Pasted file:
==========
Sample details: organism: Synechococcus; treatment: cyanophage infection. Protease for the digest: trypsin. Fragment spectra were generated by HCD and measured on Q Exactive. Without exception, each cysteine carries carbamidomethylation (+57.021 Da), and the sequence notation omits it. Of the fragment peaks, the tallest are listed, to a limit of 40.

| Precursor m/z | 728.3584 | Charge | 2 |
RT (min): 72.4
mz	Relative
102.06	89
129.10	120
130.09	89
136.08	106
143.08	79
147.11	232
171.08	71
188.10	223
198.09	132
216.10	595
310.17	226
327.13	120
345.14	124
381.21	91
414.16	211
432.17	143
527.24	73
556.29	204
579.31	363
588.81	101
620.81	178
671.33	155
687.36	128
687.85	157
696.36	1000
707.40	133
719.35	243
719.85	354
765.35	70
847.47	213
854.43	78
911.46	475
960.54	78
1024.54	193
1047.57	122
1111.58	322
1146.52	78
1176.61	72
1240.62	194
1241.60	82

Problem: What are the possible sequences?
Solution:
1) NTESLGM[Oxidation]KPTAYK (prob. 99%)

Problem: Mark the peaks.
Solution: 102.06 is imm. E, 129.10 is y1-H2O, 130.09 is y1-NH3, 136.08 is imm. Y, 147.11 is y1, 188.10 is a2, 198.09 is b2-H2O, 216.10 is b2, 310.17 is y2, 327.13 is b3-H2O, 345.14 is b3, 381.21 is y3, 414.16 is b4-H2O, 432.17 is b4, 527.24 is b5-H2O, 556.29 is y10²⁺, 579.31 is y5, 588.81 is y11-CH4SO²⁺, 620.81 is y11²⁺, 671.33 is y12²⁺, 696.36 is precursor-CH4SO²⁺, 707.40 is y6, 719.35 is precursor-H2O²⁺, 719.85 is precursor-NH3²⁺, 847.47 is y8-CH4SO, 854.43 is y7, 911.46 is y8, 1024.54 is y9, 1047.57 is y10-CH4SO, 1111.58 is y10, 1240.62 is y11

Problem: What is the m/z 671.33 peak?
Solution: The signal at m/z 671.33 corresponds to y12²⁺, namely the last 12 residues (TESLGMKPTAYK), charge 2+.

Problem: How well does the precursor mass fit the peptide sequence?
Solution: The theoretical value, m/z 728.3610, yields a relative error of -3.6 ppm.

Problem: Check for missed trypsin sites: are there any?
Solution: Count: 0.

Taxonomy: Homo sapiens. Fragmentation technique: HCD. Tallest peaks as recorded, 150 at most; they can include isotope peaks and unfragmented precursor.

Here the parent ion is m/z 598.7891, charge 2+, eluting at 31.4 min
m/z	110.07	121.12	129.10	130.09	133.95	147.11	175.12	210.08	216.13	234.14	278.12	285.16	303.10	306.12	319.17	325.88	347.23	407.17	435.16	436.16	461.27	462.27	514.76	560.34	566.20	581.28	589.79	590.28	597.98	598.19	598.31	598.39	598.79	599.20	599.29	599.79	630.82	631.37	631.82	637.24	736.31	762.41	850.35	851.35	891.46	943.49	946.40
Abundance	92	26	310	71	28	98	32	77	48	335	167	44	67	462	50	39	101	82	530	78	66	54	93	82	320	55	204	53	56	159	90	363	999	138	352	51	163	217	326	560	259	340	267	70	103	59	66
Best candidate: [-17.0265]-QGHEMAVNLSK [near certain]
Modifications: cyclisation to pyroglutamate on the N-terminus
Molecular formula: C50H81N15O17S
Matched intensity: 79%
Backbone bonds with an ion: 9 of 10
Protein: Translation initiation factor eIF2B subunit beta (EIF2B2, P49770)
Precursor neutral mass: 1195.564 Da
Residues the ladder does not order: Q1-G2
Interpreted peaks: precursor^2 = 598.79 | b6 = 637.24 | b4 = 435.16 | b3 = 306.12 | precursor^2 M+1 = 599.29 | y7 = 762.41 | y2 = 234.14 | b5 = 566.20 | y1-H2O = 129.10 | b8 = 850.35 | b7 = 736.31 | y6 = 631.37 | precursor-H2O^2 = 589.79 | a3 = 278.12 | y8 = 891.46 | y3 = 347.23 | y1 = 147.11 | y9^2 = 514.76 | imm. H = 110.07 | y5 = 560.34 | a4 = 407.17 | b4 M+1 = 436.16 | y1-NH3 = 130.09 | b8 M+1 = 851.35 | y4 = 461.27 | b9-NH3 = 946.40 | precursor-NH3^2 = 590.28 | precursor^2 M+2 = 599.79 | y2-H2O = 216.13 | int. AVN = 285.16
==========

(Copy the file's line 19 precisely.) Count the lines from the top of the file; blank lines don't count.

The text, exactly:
414.16	211